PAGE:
Steven Spielberg’s docudrama The Post is a riveting one that hits on a few different subjects. Set in 1971 against the backdrop of protests against the Vietnam War, an embattled Nixon administration, recent assassinations linked to the Civil Rights struggle, the film documents the true story of the leaking of the classified “Pentagon Papers” to the press – a decades long documentation and study spanning four administrations and both political parties, starting with Eisenhauer, of how the government intervened in Vietnam, started a war and lied to the American public about its intentions there and its chances of winning any war.
The other thread in The Post is the then one-sided rivalry between heralded national newspaper The New York Times and what was, at the time, a small local paper, which had struggled for years to expand its market, profitability, and crawl out of the shadow of its big rival in New York. The Washington Post, from which the film takes its name, is at the center of the film’s narrative. We enter the story when Kay Graham (Meryl Streep) inherits her family business after her husband commits suicide, making her the first woman to head a major newspaper. She is met with both skepticism and curiosity and she is also unsure of herself at first. Her editor Ben Bradlee (Tom Hanks) – a hardnosed newspaper man – wants desperately to make the paper a respectable national competitor. The pressure is on when Mrs. Graham decides to take the paper public and the bankers become skittish over what is to be the big news story they have an opportunity to publish – the Pentagon Papers.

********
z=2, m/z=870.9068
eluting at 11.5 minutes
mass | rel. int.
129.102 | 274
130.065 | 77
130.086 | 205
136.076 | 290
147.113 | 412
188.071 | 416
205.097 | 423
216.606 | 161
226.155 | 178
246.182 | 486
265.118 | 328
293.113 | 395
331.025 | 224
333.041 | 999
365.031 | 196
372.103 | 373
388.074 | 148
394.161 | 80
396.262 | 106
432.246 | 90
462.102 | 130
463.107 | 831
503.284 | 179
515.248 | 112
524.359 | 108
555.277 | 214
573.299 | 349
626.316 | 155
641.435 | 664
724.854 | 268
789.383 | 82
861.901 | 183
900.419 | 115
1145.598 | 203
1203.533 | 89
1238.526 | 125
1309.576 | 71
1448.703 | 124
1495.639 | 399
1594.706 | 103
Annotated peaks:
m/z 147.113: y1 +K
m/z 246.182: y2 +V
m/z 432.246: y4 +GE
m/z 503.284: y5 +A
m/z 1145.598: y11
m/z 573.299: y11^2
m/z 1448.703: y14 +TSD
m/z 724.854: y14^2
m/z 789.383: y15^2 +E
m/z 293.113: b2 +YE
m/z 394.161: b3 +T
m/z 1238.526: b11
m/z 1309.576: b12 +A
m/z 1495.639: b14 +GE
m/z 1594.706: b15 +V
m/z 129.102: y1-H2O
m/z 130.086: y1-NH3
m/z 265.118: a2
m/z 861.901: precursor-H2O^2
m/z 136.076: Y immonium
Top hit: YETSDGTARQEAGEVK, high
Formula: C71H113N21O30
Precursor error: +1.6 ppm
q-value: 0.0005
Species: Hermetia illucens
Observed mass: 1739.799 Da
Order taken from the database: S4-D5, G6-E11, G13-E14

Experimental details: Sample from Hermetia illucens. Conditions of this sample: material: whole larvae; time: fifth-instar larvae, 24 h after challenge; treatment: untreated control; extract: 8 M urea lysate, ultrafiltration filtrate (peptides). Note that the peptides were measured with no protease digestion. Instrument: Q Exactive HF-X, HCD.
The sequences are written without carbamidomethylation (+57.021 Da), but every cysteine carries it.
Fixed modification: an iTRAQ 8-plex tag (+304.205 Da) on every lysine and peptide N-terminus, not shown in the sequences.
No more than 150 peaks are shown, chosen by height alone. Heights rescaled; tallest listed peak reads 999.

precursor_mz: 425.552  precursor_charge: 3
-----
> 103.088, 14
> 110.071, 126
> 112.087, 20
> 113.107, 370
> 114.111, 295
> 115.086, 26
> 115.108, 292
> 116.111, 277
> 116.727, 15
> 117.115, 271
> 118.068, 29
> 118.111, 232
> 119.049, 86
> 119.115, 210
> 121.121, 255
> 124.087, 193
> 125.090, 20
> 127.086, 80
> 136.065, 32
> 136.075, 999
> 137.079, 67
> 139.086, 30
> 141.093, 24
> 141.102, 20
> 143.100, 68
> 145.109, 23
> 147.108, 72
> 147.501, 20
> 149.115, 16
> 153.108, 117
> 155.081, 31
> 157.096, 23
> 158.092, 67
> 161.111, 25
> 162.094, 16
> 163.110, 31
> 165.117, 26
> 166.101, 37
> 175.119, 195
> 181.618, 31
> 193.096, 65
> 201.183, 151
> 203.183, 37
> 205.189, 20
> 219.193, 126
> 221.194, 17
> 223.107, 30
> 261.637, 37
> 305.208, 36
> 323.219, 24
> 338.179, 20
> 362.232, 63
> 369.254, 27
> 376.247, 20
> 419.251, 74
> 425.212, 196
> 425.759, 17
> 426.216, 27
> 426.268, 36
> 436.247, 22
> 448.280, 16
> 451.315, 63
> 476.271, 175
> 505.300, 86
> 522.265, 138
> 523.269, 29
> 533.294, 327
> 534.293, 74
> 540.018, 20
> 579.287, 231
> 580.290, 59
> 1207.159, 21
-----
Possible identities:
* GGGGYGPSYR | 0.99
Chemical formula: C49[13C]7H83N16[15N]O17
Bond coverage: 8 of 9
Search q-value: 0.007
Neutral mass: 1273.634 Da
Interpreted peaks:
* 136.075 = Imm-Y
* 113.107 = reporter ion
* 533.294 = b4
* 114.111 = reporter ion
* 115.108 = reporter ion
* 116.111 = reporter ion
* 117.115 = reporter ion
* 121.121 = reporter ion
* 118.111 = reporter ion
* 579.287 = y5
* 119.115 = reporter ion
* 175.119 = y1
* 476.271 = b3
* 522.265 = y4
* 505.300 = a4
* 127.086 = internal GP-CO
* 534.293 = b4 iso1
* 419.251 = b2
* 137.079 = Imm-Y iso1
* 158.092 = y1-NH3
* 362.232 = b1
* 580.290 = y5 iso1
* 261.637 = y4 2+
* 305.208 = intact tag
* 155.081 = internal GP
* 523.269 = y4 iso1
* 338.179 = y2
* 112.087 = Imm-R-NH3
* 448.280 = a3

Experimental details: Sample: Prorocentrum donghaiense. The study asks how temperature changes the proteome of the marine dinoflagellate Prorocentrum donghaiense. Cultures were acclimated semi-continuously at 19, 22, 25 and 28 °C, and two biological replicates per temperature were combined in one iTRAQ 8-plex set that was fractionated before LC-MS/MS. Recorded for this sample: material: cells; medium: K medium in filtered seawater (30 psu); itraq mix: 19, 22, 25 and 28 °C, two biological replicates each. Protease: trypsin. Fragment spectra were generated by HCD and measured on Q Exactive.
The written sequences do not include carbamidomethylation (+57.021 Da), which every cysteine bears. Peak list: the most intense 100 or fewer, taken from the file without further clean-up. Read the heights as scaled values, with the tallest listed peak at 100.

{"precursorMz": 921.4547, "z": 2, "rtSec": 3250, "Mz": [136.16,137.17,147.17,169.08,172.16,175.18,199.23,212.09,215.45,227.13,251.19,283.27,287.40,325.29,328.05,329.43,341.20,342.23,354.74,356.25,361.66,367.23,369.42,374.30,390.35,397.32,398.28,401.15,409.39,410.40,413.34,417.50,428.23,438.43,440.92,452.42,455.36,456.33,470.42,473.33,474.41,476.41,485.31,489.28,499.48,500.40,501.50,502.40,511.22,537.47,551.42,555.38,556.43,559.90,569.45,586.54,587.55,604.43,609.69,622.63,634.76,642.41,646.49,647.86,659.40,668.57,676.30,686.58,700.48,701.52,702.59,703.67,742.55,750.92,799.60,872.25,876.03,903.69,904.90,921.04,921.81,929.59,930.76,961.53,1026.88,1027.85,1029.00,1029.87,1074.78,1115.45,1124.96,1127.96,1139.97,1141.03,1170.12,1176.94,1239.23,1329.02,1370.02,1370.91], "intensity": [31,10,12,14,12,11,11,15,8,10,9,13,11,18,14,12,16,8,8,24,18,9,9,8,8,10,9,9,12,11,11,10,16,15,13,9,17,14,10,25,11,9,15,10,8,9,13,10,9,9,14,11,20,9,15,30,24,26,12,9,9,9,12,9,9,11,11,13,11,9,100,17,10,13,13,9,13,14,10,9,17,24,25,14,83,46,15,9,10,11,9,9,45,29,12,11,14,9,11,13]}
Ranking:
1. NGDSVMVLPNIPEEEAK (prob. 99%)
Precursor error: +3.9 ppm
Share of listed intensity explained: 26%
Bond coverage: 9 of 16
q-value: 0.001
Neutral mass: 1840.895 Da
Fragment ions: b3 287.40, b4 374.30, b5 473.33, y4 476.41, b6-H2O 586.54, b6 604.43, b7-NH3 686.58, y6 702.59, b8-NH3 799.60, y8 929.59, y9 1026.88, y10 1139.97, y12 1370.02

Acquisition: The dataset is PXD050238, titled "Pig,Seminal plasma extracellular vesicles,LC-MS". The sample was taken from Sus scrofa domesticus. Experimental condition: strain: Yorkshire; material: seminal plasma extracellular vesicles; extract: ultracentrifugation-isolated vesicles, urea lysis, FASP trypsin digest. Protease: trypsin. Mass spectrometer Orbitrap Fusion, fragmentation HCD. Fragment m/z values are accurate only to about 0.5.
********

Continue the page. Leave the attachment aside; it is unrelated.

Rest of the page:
The New York Times are the first to publish, getting the leaked documents from a government contractor and whistle blower Dan Ellsberg (Matthew Rhys), but a sample of the documents soon arrive at the Post as well. They locate Ellsberg and find he has thousands of copies of pages from report dating all the way back to the 1950s that he slipped out of his firm a little at a time. Now The Post is in a dilemma – the Nixon administration came down hard on the press, and when the Times published their stories on the Pentagon Papers, they sued, resulting in a Federal Court injunction against publication.
Kay Graham, new in her position, friendly with Robert McNamara (Bruce Greenwood) who commissioned pat of the study, and still trying to gain respect as a publisher has to decide if she will allow Ben Bradlee to go ahead and publish, thereby risking not only their stock offering, but a potential felony.
And there is the third thread of the film – an exploration of the First Amendment issues that the case brought up. The New York Times and The Washington Post would both eventually go on to argue their case in front of the Supreme Court and win, setting a precedent that still holds today, making it legal for the press to release information leaked to them even if the leakers obtained it by illegal means. “[a free] press was to serve the governed, not the governors”.